2021 is the final year in the development phase of the BMW M4 GT3, due to do battle for wins and titles in GT races around the world for BMW M Motorsport teams as of 2022. The new flagship in the BMW M Motorsport portfolio of cars has been taking part in testing weeks at the Spanish racetracks of Monteblanco and Almeria since the start of the year and in doing so has rung in the crucial stage ahead of the initial race appearances. Covering more than 12,000 kilometres already – which equates to more than 60 hours on the track – numerous BMW drivers have worked extremely hard on drivability and reliability, the objective being to significantly reduce the lifecycle costs and maintenance effort compared with the predecessor model. The close collaboration between BMW M Motorsport and the series developers at BMW M GmbH, as well as making use of the BMW Group’s testing facilities, both make an important contribution to the progress of the BMW M4 GT3.
The test drives at Almeria (ESP) last week represented another milestone in the development of the BMW M4 GT3, with successful endurance runs and race simulations. Martin Tomczyk, Jens Klingmann (both GER) and Nick Yelloly (GBR) took turns at the wheel, and these are just three of the many experienced BMW drivers who have already contributed to the optimisation of the car. Others include Augusto Farfus (BRA), Marco Wittmann (GER), Bruno Spengler (CAN), Sheldon van der Linde (RSA) and Jesse Krohn (FIN). In addition to endurance runs, the focus at Almeria was mainly on testing tyres of various brands.
In a direct comparison with its predecessor, the BMW M6 GT3, the BMW M4 GT3 is already showing considerable improvements in crucial areas at this stage of development, namely the reduction of lifecycle costs and maintenance effort, as well as drivability for professional and amateur racing drivers, both in dry conditions and in the rain. Easy handling of the BMW M4 GT3 is the top priority – for both drivers and the team at the track. The BMW M Motorsport engineers have made a breakthrough. For the first time, it is possible to change most electronic settings in the car, without having to connect it to a laptop. Last-minute changes to control systems or sensors can be made via the multifunction steering wheel, making it much quicker and easier to make changes.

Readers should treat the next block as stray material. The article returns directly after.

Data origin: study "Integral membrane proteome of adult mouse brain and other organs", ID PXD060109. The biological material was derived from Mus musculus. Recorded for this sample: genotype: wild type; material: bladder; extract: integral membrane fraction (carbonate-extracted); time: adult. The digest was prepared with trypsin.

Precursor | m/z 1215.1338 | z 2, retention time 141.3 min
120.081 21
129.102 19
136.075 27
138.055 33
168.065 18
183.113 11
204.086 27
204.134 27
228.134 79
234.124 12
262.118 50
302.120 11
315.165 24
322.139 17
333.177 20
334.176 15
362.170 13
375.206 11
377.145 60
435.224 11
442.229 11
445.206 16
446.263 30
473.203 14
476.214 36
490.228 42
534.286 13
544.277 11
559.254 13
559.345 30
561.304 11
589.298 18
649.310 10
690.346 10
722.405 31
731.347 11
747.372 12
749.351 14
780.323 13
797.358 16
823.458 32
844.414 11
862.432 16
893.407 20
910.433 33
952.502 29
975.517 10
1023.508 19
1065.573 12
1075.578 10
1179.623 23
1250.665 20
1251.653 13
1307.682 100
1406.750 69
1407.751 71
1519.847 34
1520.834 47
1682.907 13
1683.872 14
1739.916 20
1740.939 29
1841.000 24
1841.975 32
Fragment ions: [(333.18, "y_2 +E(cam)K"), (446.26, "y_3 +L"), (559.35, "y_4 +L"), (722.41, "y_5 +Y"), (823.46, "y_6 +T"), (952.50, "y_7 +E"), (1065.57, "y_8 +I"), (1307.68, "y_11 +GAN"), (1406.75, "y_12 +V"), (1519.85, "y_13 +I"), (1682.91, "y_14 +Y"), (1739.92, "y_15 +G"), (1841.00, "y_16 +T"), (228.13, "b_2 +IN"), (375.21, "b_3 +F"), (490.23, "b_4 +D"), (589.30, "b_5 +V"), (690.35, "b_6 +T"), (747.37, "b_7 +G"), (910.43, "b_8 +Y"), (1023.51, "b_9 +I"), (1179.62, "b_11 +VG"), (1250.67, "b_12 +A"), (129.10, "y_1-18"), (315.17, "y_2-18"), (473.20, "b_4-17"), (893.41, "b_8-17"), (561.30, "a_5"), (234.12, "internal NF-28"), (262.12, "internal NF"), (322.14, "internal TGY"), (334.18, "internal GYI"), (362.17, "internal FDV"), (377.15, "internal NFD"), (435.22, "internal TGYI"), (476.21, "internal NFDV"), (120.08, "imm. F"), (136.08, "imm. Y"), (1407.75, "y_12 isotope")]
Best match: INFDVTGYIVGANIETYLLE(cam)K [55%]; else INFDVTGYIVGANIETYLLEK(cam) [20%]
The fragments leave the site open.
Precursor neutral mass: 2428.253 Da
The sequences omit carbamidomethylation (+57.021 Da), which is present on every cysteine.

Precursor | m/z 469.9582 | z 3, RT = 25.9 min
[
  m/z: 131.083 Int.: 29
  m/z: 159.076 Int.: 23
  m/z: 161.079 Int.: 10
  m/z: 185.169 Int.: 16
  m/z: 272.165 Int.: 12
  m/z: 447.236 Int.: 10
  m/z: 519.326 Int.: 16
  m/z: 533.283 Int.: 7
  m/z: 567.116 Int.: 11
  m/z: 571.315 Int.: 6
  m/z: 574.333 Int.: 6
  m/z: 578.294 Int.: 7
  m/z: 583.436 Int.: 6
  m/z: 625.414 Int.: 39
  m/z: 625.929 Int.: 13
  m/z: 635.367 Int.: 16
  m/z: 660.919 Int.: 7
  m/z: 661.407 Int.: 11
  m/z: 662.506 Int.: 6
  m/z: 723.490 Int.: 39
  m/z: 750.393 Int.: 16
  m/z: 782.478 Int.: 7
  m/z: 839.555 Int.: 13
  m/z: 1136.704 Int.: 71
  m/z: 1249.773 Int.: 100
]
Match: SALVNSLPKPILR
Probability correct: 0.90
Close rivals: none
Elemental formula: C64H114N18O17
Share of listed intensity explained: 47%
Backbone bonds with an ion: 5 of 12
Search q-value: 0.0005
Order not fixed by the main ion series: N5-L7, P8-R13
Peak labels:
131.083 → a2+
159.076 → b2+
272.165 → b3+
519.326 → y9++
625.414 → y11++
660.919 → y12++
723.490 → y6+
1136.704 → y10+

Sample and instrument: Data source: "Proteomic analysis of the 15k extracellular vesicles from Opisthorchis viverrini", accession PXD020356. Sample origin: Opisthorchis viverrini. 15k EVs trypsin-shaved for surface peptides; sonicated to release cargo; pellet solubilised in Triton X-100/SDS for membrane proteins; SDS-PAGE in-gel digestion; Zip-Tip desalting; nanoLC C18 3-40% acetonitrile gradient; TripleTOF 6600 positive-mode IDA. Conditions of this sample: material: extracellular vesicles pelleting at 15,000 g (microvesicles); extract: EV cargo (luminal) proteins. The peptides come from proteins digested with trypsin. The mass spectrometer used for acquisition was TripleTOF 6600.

“There was a really good atmosphere among us drivers during the last test drives because we were able to complete a lot of laps and we all agree that the BMW M4 GT3 is a lot of fun,” said Klingmann at the end of the week of testing at Almeria. “It is very easy and consistent to drive, which has a positive effect on tyre wear and we made progress with the development of lots of systems. Naturally, there are still lots of things to sort out, but the question marks are consistently being replaced with exclamation marks.”
“Since I had only driven the car in the wet once before, the Almeria test was like a first for me,” said Tomczyk. “We were really well prepared, and everything went fantastically with very few exceptions. I also really enjoy driving the car. I’m feeling very positive.”
Yelloly said: “As someone who has competed in a lot of races in the BMW M6 GT3 in recent years, I noticed right away just how big a leap forward the BMW M4 GT3 will be. We tested both performance and consistency, and practiced pit stops and performed system checks. The BMW M4 GT3 drove well on all tyre brands that we tried out so I’m very confident looking ahead to future race appearances. I can’t wait to get started.”
In addition to the testing at the racetrack, which BMW Team RMG will continue intensively during the course of the year and will supplement with initial test races, the close collaboration between BMW M Motorsport and colleagues in series development in Munich (GER) plays a crucial role. BMW Group uses various test benches for the whole car as well as components, for example, to measure performance, vibrations, efficiency and roll resistance. The BMW M4 GT3 has undergone tests on the engine test bench and the roller test bench and intensive work has been done in the wind tunnel and climate tunnel.
Testing also took place in the BMW Group’s acoustics tunnel this week, to advance the noise measuring tuning and silencer development with noise emissions for the BMW M4 GT3. This cutting-edge tunnel can do much more. In series operation, some of its other uses include sound development and tuning driving noises and interior noises.
Testing of the BMW M4 GT3 is set to continue with further sessions in April and May.